New Training Standards program ready for evaluation
An innovative multi-year UIAA Training Standards program conducted in cooperation with the Nepal Mountaineering Association (NMA) is in the final stages of evaluation and will provide a template for a much sought-after service from federation members.
The Nepal program, supported by a charity called the Petzl Foundation, is for a trekking leader training scheme with “train the trainer” courses to be administered by the NMA. Steve Long of the UIAA Training Standards Panel said the model can easily be modified for any the current seven UIAA Standards.
Those standards are accreditation for summer and winter walking, ski-touring, rock (adventure and sport) climbing, ice climbing and high alpine climbing.
“We have a model that we can now take to other countries,” said Long. “That model is to help UIAA federation members design and implement credible training qualification systems to an international standard while being geared towards local needs. These will complement and protect professional qualifications, providing training for volunteers and in some cases a first rung on the professional ladder.”
“Each country has its own special requirements,” said Long pointing out that the UIAA can help federations, particularly those who do not have established training standards, to develop a scheme that works for them as one size doesn’t fit all.
A new web portal is under development and will be launched through the UIAA website (old.theuiaa.org) for automation of the process of applying for Training Standards this year.
The call for such a service was rated as the number one priority of member federations in the strategic plan survey in 2011, which outlines a road map for the UIAA until 2016. Long said there has been significant interest from member federations who want similar programs either for straightforward accreditation or for a train the trainer style program.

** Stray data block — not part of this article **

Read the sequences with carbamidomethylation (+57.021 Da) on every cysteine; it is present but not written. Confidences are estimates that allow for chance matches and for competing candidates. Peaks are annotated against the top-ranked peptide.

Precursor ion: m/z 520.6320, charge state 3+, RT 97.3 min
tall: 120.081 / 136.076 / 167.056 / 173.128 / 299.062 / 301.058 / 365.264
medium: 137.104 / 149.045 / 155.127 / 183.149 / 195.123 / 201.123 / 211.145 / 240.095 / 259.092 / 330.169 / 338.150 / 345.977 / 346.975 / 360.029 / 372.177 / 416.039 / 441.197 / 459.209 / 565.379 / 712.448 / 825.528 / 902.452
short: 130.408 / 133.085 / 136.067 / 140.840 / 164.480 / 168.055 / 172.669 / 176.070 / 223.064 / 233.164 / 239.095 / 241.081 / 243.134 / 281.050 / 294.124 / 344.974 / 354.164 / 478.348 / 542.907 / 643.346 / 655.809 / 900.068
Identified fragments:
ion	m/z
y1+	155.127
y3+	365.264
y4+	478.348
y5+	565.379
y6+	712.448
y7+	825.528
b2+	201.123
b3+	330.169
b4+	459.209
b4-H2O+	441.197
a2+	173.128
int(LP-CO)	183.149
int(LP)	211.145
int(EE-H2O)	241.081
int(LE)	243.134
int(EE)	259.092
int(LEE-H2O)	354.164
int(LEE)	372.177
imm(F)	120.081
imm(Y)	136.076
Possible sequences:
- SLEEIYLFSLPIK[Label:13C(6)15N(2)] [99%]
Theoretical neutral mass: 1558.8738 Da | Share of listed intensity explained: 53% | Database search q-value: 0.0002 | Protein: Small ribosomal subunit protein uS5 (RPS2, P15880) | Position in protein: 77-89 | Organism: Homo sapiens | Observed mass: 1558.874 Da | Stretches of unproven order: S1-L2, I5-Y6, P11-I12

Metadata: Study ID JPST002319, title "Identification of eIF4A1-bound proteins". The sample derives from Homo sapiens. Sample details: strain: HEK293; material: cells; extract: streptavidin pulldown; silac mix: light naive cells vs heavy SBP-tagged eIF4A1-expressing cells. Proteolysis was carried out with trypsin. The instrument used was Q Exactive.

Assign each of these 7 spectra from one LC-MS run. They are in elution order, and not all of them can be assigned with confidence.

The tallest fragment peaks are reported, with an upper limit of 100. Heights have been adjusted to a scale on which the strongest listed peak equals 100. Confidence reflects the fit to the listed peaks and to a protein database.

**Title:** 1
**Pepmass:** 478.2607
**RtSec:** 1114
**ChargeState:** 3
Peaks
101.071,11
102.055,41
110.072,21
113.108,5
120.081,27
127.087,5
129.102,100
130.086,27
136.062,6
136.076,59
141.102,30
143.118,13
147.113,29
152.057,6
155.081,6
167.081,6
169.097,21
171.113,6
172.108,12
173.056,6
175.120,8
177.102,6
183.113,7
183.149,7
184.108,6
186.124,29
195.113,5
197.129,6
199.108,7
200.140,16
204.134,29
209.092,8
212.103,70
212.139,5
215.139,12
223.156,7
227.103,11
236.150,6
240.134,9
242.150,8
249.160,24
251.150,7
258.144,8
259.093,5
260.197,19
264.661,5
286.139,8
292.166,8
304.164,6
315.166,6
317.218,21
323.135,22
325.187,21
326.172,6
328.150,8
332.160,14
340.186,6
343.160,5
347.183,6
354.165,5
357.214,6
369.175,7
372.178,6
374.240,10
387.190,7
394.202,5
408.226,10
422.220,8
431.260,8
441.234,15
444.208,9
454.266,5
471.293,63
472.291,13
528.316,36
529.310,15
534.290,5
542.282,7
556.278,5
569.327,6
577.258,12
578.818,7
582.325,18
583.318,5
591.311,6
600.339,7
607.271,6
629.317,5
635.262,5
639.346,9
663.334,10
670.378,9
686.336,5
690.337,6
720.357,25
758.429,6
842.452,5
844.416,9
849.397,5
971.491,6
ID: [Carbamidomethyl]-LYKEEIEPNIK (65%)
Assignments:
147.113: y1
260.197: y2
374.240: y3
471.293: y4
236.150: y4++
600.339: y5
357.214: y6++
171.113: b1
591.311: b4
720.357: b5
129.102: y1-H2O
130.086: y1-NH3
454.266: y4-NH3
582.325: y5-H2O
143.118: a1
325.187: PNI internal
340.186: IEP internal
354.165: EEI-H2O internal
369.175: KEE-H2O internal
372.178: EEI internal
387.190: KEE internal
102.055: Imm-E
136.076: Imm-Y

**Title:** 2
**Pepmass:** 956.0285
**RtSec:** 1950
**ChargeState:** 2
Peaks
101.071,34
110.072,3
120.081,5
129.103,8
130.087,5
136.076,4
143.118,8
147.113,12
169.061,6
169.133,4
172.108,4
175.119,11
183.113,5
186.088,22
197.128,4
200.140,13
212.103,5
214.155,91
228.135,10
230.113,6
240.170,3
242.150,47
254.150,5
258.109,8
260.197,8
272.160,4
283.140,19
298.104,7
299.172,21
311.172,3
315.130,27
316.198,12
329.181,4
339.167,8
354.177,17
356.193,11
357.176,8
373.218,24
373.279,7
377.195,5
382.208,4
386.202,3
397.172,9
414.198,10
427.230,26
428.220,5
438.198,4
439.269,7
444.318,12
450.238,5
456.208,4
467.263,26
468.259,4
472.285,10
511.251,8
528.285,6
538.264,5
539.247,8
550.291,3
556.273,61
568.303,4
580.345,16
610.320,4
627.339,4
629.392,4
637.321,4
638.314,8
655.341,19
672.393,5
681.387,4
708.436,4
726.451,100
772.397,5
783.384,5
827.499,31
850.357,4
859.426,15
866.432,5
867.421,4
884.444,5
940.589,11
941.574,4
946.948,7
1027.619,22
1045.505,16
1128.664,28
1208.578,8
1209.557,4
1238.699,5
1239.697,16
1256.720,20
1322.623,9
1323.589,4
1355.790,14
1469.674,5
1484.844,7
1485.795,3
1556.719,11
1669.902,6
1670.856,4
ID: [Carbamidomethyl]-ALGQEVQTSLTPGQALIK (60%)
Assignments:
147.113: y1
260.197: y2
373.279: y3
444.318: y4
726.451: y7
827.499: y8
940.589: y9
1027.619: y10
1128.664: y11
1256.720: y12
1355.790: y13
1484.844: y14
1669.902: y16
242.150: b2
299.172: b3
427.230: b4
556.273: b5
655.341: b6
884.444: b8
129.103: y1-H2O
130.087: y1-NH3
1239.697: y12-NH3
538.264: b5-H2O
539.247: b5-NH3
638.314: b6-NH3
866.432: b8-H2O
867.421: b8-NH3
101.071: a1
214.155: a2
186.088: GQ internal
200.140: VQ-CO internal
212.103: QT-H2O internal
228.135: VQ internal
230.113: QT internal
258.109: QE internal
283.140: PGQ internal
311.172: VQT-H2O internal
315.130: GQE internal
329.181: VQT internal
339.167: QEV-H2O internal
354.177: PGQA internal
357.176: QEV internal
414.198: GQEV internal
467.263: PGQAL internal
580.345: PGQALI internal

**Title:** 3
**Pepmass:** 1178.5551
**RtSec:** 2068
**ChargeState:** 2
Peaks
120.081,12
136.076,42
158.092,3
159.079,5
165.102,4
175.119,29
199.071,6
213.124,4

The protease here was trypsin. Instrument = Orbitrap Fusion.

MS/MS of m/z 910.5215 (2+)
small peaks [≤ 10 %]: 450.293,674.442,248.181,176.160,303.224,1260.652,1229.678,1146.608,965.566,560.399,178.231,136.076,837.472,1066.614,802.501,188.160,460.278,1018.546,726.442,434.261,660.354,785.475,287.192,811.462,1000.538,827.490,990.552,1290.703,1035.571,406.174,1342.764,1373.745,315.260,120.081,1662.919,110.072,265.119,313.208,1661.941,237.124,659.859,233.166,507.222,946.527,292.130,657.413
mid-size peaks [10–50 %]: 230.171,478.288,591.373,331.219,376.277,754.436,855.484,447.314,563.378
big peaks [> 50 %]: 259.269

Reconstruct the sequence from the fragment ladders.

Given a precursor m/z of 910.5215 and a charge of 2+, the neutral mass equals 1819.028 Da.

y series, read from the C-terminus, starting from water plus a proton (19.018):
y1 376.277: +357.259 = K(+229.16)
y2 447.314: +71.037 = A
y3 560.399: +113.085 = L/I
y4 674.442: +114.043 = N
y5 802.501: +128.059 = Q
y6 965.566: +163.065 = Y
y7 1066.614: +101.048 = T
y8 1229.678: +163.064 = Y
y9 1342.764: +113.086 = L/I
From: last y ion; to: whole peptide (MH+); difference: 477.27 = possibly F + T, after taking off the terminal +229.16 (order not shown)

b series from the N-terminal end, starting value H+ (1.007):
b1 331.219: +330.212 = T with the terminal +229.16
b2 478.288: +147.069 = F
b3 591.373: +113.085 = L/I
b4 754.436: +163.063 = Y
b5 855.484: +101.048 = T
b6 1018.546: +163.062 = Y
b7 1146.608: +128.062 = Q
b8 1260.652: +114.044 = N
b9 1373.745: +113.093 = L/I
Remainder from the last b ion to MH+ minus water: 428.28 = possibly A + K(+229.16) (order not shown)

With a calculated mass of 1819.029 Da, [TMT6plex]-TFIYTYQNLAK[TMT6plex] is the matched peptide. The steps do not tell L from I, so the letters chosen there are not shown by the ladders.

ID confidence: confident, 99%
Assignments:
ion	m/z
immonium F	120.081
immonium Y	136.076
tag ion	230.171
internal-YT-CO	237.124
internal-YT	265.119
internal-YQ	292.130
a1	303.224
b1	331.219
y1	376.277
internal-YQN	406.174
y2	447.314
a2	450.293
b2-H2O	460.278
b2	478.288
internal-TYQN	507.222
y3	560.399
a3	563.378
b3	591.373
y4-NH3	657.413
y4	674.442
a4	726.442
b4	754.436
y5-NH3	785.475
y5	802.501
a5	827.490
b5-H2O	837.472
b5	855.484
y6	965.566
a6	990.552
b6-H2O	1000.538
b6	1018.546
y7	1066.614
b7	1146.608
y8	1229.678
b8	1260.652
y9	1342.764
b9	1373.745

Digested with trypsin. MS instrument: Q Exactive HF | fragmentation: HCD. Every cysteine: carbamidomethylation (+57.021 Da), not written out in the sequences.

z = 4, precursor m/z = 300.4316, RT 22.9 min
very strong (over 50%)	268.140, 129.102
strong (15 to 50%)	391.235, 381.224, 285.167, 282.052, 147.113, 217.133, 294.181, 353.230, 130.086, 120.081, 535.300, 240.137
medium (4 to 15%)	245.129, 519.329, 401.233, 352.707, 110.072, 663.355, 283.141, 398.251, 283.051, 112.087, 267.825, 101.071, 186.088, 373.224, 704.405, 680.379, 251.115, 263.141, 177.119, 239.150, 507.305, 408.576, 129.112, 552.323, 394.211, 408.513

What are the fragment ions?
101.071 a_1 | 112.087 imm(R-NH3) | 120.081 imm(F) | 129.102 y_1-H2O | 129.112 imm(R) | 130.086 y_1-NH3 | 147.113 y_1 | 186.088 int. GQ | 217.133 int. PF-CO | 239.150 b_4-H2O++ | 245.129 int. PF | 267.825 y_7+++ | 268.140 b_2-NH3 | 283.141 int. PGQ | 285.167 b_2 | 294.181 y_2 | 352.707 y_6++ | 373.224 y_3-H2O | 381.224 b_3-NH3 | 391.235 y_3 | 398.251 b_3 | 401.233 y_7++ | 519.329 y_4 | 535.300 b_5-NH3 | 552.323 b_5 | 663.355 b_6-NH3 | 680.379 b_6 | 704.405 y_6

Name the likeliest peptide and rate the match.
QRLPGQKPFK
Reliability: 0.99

The Nepal program which involves a range of skills development from rope and knot use, to map and compass navigation, risk management and rescue training began in 2006 but was halted due to internal changes within NMA, and resumed again in 2010.
The program is now at a point where six students who were trainees two years ago are now teaching.
Another 10 trainers are working with the HITT programme (High Impact Tourism Training), implemented by the Netherlands Development Organisation (SNV), to develop tutor training resources and help cascade trek leader training to trekking agencies in Nepal.
“We are almost ready for an independent evaluation of the program,” said Long. He said the NMA is now in the process of developing the assessment infra-structure (logbooks, prospectus etc.) and once that is complete, the UIAA will evaluate the whole scheme before accreditation.
The scheme is aimed to deliver a short intense “sandwich” course wrapped around a trekking season and takes place near Kathmandu. It came about because of an agreement at the 2011 UIAA General Assembly with the Nepal Mountaineering Association and Petzl Foundation to develop a self-sustaining course that would provide a suitable level of technical and practical knowledge for hill-walking activities; to complement the longstanding Basic Mountaineering course developed in partnership with the Alpine Association of Slovenia (PZS).
The Petzl Foundation’s original goal of training professional trek leaders has evolved into a mixed-ability training program to help young mountaineers gain basic hill craft, and more experienced mountaineers to gain practical leadership skills and work as a cooperative team.
Long said that a working party, with the assistance of EC funds, the HITT programme is in the process of developing a tutor training manual for UIAA member federations to use and is also in discussions with organisations in Pakistan and India, advising that this should be managed by the national representative organisation in the UIAA.
The UIAA Training Standards group has offered training and support for rock climbing instructors in recent years and several organisations have been newly accredited from Norway, Portugal and Spain, and more recently an evaluation was made in Chile whose result will be ratified at the Mountaineering Commission meeting in March.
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